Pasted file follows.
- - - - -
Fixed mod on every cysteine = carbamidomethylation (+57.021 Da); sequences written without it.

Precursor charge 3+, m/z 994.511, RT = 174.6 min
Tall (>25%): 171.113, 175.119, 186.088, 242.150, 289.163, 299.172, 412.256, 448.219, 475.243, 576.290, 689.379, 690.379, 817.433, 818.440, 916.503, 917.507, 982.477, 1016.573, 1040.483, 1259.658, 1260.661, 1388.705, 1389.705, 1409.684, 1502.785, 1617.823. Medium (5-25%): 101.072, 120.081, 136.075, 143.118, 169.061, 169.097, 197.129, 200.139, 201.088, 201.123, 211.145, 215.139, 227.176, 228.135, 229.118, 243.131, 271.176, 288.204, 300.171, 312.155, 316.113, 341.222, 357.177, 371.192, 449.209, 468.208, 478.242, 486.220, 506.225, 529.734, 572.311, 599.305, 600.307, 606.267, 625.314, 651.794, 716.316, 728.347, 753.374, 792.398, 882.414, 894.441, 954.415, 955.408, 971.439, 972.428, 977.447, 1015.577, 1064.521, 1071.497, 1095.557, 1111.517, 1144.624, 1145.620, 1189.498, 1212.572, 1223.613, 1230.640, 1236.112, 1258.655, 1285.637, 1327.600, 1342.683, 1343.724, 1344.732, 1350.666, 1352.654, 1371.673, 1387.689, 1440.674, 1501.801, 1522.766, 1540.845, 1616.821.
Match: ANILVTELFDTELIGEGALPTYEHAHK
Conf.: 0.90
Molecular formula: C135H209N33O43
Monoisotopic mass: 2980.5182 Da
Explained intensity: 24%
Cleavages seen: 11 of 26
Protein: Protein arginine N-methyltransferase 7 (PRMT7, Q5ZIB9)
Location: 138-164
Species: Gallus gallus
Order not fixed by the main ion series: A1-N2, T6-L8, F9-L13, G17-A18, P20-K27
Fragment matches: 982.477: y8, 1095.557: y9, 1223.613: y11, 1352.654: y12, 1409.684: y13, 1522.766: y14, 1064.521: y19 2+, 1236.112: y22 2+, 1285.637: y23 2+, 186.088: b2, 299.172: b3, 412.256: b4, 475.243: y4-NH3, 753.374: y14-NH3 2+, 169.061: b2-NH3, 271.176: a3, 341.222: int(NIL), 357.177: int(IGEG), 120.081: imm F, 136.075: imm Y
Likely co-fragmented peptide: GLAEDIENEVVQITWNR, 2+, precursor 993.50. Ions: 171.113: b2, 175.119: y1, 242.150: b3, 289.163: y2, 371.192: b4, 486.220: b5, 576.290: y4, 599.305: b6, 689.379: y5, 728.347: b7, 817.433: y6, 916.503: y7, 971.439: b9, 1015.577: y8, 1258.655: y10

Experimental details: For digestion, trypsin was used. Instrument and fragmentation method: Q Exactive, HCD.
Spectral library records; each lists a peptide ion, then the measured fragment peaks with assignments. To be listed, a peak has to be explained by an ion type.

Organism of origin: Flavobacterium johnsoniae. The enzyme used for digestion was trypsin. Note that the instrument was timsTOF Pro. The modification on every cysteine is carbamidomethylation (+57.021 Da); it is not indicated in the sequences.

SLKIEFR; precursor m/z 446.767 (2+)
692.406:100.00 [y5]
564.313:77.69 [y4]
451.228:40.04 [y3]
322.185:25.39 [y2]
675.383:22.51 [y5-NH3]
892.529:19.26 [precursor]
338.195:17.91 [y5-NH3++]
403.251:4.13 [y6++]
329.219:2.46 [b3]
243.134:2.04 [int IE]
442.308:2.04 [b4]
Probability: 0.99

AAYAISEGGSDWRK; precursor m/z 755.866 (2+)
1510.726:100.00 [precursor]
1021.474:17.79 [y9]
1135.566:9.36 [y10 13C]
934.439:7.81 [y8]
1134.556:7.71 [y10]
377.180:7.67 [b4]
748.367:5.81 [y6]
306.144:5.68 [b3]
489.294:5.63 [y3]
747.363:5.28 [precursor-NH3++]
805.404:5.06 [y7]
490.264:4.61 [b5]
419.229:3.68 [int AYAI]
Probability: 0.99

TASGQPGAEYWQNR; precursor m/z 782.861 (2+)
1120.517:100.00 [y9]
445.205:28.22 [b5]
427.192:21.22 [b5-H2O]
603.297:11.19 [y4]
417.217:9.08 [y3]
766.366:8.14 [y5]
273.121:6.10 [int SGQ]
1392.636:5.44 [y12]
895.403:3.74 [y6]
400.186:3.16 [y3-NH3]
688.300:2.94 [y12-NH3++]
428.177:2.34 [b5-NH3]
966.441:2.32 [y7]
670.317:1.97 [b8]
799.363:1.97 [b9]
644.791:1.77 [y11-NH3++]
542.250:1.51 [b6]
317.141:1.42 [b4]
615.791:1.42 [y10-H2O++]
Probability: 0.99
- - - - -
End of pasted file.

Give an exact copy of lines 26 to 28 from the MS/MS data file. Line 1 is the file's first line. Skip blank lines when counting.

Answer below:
338.195:17.91 [y5-NH3++]
403.251:4.13 [y6++]
329.219:2.46 [b3]